Game and Narrative – The Jenkin compromise

In most of my blogs I have been repeatedly talking about interactive v/s immersive and how they vary inversely with one another. This weeks reading on Game Design as Narrative Architecture clearly demystifies whatever doubts I had about the coexistence of narrative and interactive on a game like media.

I totally agree with Jenkin’s proposition that the nature of the media requires you to redefine narrative to a certain extent. A game is a medium where the narration – if present – has to truly incorporate non linearity, and modularity for a well formed single narrative is hard to construct in a truly interactive environment. A game with a central narrative will however, never be a truly interactive system but to a certain extent, only a mere illusion of interactivity. The kind of restrictions such as health, goals, scores etc tends to constrict the player towards a certain intentioned narrative. However, as we saw today in the Oblivion, in a very interactive system created out of a seemingly complex world, the player really doesn’t have to follow the objectives and could roam around and see different things for themselves. Without the constricting factors the author’s story may get lost. But on a smaller scale, the more interactive and life like the system is, the easier it is for the players to conjure up less complex mini narratives in their minds. How detailed and engrossing these mini – embedded or spatial – narratives are depends a lot on the game design.

However to say that a game is a narrative medium is like saying that hide and seek tells a story. A game doesn’t really have to tell a story at all and still be engrossing enough to keep playing. Combat games such as Tekken or Mortal Kombat etc doesn’t require a historical or cultural background. It is just that these backgrounds and constructed narratives adds to the believability of the game – the player is able to connect better and produce opinions and emotional responses. Narrative thus becomes more like a value add to the gameplay and not a component of it. It is the same thing. Board games like Snakes and Ladders do not have the possibility of narrative construction. But other board games such as Monopoly or The Game of Life has a richer texture and more real life situations to it which makes it more immersive. The the comparable bit is that the game play element of both the games are inherently the same – both are played with dice where u gain turns and lose turns depending on where in the board u land up. However, the environment of the latter games, as I mentioned, is a value add and enhances the character of the game a great deal.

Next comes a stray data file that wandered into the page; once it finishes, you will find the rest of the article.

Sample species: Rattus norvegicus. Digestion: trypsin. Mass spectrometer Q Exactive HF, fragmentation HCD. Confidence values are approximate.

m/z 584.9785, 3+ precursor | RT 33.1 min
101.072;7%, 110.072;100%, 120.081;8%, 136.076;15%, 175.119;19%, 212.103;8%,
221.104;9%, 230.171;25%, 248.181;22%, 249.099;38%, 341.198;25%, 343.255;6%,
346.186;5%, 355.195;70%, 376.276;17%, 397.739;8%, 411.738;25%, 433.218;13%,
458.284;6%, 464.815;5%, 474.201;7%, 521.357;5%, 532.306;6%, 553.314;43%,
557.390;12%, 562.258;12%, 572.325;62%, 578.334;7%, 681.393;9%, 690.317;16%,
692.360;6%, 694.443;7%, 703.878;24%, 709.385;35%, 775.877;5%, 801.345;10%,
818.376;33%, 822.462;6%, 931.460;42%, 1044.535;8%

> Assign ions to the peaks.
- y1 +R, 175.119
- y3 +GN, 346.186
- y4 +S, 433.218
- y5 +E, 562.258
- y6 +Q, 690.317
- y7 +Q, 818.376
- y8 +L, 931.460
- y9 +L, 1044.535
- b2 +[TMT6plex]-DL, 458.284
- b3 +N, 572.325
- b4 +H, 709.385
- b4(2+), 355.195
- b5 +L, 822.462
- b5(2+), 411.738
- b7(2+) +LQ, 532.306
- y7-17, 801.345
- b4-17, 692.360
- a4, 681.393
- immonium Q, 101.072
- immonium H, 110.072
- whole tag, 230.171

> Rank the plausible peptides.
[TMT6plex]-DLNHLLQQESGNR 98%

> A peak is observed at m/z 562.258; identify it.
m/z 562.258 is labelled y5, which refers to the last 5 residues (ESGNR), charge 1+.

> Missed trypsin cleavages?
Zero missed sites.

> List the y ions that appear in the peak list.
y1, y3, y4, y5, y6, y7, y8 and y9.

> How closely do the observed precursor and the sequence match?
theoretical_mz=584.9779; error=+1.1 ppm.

Most game designers are computer architects and graphic designers and I do not think that are remotely concerned about this tussle between the game play and narrative structure. When they add narrative to a game, they just do in order to make them more believable and marketable.


One Response to Game and Narrative – The Jenkin compromise

  1. alex says:

    Hide and seek doesn’t tell a story – but you can tell a story about a game of hide and seek after you’ve finished playing, right? I’d say this is another form of “value-add” when thinking about the roles stories can play in games – a game can create an engaging experience which then encourages storytelling after the fact. So the game isn’t a story, but it enables storytelling.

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